lifeblood: songs: backgrounds: i believe in love
2011-04-25: original spirits, the canberra times:
"we didn't have a lot of tracks with the band and i love that it's with the band," saliers says. "it's a song that was on the studio record [the 2006 despite our differences] but we didn't play it a lot live because it's actually very difficult to perform. it starts out at a tempo, then the drums kicks in, and when the drums kick in, it just sort of takes off.
"in the studio it was even difficult to adjust to, so live even more so, and then i play ukulele on it, so to play ukulele and sing my vocals, and [also sing] in harmony, is pretty challenging." she chuckles.
the song is a simple, truthful meditation on love. "after all that we've been through/i could not see giving up/ despite the picture of our coffee/ growing colder in the cups/i want to say that underneath it all/you are my friend." saliers says she had read a lot about love and relationships and the song was an exploration of hopefulness in the midst of the chaos of love. "through all the troubles, i remain optimistic about love lasting, so it's a simple sentiment but i tried to expand on that through the imagery and through the melody. and i wanted to have it upbeat, so it wasn't, you know, a dirge. i'm kind of prone to dirges."
2006-12-07: emily saliers of indigo girls, song facts:
sf: so when did the "despite our differences" line become the title for the album.
es: we had a really hard time naming this record, the hardest one. and amy was just looking through lyrics, and she landed on that line. you know, it comes from a love song, but it's meant to point to the fact that while she and i are very different for obvious reasons, we've been able to maintain this career and friendship for 20+ years, and also in a global context how we can, despite our differences as peoples, or cultures, or countries, or whatever it is, we can co-exist without destroying each other. so that's the hope and that's the belief. and finally we just settled on that line.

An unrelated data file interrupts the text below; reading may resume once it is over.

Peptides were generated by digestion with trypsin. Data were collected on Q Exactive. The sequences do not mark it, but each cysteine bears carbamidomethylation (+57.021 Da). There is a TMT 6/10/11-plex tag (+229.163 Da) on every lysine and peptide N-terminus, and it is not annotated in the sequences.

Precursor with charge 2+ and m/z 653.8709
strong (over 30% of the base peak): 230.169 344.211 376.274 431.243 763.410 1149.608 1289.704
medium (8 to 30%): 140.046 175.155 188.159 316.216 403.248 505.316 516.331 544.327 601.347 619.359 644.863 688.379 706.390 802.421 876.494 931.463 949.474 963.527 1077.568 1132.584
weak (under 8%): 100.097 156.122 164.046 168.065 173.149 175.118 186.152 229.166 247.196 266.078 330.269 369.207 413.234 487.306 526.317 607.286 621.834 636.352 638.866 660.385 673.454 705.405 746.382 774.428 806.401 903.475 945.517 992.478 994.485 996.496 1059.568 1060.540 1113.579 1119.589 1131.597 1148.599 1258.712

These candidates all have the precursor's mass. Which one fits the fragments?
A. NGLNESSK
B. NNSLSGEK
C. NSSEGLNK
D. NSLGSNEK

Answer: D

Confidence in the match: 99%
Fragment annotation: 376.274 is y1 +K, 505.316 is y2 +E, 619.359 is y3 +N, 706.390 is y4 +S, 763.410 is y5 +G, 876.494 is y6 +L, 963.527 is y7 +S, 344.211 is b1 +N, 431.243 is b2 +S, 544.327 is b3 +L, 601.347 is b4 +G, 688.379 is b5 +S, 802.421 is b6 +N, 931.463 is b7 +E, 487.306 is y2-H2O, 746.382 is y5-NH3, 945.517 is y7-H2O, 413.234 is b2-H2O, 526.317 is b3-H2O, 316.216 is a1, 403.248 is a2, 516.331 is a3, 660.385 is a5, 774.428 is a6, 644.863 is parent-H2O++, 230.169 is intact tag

sf: when you said it comes from a love song, can you elaborate?
es: it comes from the song "i believe in love," and that's just a song about personal struggle and relationship, and how you can make it work in the end, and just believing in the power of love despite the complexities of life that try to pull it apart.
sf: okay. and that's what i was going to ask you about next. if you could tell me a little bit about that one.
es: well, it's the first song i've ever written on ukulele, and i think sometimes the instrument you pick up can guide what kind of song comes out. i'm not going to write a rock song on ukulele, obviously, so the core progression felt sweet, and i always have sort of like a collective pool of thought up there somewhere, or things that i've written down. and the core progression just led me, for whatever reason, to just think about relationships, and using images of birds in the trees and what that portends, and the image of coffee growing cold in a cup to represent things growing stale or old or not vibrant. and then also explaining what happens, like over time how separation happens, but at the core of every strong relationship is the friendship. and the love. and when you strip everything away, all the complexities, that's what you have, and that's what i believe in.
sf: okay, so this is not about one specific person?
es: no, it's just like it's reflections on love and relationship.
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